Saturday, August 23, 2014

He Came For You, Too, Malachi

“Children of the Corn” is a shuckin’ great movie.

The 1984 movie, for all of its dozens of flaws and dated special effects, dares to make the viewer think about a number of issues that we in 2014 have decided are too sacrosanct (or too insignificant, or both) to question in meaningful ways. Arguably, the movie was a cautionary tale our entire country heeded, causing a course correction that, has resulted in entirely different kinds of horror movies.

For those unfamiliar with the plot, the setting is Gatlin, Nebraska. The middle of nowhere in the middle of America. The movie begins with a boy sitting with his dad in the town’s diner. The boy explains that the teenagers have all been acting weird lately. They’ve all been disappearing together in the cornfields, following a kid named Isaac.

The whole town seems steeped in the kind of rural fundamentalism that gripped many a stereotypical Midwestern or Southern hamlet circa 1983.

Next thing you know, the teens have ambushed the adults and slaughter them in ways that would make Jigsaw get a bit queasy. And they thrive as a sort of Lord of the Nebraska Flies, undisturbed and isolated, for three years.

Then, one day, a kid tries to escape. Malachi, the human version of Chucky, slits his throat with a sicle and leaves the kid to bleed out standing in the middle of the road (hint: Malachi isn’t the brightest bulb in Wal-mart), where Peter Horton and Linda Hamilton run over him with their car. Peter is a young doctor who will soon become an English professor on thirtysomething, and Linda is his loyal loving gal until she leaves him for John Connor and learns that the fate of the earth is in her hands.

Peter is unlike any man these Nebraska brats have ever seen. He’s cocky, certain, and intelligent. He has studied science but also has some measurable competence about the Life and Times of Jesus H. Christ. Peter is, in short, the big older brother none of these kids had, with an edjumakashun none of them had.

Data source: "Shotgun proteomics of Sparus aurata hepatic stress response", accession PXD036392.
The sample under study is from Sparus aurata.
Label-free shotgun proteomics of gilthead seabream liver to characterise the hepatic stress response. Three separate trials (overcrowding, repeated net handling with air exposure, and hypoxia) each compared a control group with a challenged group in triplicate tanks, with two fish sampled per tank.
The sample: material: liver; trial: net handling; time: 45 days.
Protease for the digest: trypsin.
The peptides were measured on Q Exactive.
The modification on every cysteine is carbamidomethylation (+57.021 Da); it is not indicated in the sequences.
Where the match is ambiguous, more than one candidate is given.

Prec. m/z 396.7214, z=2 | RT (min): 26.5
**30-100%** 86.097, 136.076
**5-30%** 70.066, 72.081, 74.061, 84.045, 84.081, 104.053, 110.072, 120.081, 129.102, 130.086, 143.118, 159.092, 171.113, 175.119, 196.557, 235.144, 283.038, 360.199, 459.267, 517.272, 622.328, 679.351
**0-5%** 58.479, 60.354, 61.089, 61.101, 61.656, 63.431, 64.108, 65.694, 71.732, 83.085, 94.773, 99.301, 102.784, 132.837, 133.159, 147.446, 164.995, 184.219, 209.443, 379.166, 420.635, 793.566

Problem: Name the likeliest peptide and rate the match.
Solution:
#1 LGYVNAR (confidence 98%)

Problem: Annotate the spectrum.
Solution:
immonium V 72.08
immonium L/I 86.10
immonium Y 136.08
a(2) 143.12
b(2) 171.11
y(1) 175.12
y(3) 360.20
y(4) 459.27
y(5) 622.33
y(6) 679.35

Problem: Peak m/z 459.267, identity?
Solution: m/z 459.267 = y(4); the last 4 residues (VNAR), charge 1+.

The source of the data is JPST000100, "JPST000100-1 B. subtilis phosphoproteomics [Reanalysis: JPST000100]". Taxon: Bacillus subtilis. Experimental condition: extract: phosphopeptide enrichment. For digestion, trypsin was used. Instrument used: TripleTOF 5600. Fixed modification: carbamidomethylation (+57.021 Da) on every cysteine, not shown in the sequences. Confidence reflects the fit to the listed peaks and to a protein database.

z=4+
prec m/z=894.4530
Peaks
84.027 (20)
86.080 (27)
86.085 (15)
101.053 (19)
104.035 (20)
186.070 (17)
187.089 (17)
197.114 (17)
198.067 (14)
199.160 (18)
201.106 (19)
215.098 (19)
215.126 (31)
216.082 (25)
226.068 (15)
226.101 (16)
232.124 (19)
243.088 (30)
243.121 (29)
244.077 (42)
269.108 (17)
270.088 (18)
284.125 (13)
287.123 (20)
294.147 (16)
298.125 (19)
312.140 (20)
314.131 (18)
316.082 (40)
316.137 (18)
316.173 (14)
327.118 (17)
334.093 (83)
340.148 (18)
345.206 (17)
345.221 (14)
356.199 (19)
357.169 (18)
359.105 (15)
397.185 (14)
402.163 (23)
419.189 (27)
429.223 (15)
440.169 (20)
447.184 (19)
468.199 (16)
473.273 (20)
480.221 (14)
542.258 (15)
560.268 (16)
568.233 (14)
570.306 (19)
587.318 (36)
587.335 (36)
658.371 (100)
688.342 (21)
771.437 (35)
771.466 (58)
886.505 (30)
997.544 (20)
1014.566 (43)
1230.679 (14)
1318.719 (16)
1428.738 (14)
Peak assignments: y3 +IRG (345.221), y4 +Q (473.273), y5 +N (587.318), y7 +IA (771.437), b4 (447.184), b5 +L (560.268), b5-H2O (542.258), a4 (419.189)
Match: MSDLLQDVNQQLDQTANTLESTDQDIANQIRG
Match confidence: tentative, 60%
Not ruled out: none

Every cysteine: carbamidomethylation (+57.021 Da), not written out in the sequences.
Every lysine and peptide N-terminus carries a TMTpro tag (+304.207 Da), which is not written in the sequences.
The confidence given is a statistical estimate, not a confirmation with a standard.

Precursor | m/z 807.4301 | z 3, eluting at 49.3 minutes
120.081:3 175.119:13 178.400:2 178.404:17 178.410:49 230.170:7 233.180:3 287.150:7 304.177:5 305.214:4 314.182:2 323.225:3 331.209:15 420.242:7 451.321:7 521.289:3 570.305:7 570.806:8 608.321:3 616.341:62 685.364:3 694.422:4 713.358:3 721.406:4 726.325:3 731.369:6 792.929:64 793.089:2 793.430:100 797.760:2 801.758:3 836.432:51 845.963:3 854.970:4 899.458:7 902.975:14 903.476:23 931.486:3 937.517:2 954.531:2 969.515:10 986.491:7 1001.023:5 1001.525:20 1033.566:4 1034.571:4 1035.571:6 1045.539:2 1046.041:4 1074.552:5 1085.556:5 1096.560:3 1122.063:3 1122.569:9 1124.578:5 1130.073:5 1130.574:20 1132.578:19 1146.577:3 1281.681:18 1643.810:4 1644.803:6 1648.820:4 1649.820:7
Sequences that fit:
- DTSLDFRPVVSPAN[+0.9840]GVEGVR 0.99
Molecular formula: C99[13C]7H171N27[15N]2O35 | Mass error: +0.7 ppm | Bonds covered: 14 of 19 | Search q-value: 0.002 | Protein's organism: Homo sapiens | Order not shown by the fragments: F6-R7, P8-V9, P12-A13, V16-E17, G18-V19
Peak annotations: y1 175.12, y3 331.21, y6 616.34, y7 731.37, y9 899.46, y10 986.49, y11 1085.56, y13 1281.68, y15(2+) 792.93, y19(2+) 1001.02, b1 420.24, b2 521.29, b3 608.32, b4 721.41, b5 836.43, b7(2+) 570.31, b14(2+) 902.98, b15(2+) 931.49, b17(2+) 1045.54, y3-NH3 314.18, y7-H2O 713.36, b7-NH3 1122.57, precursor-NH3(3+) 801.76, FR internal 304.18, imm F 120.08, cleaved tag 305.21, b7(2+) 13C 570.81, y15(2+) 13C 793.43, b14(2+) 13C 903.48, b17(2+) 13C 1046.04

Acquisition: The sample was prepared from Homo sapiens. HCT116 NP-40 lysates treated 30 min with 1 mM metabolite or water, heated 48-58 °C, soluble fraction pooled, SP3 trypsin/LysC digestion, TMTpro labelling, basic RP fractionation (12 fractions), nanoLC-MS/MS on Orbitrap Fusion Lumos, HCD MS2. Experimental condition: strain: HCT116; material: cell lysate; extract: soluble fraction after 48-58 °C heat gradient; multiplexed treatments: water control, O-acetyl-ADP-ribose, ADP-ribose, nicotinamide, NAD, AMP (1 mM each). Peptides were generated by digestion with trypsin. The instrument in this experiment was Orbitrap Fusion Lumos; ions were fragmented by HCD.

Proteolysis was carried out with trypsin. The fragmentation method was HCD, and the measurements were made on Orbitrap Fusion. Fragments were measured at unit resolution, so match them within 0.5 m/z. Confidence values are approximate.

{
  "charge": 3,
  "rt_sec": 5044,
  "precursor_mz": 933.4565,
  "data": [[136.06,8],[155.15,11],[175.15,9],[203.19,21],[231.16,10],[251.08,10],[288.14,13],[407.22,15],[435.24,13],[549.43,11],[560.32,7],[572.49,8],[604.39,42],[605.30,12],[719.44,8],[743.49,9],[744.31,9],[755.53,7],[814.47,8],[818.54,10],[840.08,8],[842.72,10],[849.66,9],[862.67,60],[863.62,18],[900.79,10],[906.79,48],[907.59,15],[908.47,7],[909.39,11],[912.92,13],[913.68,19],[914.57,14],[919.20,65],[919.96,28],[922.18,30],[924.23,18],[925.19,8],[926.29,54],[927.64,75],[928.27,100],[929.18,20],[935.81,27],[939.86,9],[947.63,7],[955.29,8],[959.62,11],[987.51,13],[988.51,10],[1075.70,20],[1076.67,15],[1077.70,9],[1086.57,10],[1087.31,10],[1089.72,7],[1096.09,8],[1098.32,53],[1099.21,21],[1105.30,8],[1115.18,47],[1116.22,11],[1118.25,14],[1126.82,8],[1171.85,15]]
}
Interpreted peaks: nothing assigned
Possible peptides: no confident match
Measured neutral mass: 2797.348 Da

Linda, not yet trained by Michael Biehn to be a badass, mostly exists to remind you how cool and hot Peter Horton is.

These kids chase Peter. They hunt him like a dog. Hell, one brassy gal who’s clearly sleeping with Malachi even stabs the guy, but Peter is a better man. He shoves the kids a lot, and he constantly tells them what morons they are. But he only even hurts two teens the entire movie, and both of them really really deserve a good whuppin’.

It's just a flesh wound.
It didn't go in. It just impacted on the surface.
In the end, Peter and his young rebel buddy Job work together to destroy the demon in the cornfield and rescue everyone but Isaac and Malachi, because everyone watching the movie wanted to see those two bite it, and you can sense even He Who Walks the Rows enjoyed offing them.

The movie is meant to attack two things: (1) the dangers of indoctrinating kids into fundamental religion without providing them with greater, deeper knowledge and understanding of the world around them; and (2) the dangers of parental indifference.

The cloistered kids are perfect targets for a demon who can pervert the religion they were raised not to question into something horrifying because these kids don’t have enough depth of understanding -- of anything, it seems -- to differentiate the false idol from the real McCoy. The devil was quite gifted at quoting the Bible, even in the damn Bible, but these kids have their own version of Santa Muerta.

The parental indifference provided the time and opportunity necessary to mutate something that began as a dangerous seed and grew into something nuclear.

Of all the remakes we've seen Hollywood lazy enough to consider, why haven't we seen a remake of "Children of the Corn"? Because most of today’s teens are rarely left alone long enough to French kiss, much less plot the destruction of an entire town.

Or, perhaps Columbine and the dozens upon dozens of similar real-life horror movies, where teens use automatic and semi-automatic weapons instead of sicles and machetes, have brought the concept of this film a little too close to home.

The only thing that’s certain is the world could always use more adults like Peter Horton, who can be surrounded by a dozen teens with sharp weapons and bloodlust, yet still keep his cool, his deserved adult condescension, and his ability to wake up the brats to what they’ve become.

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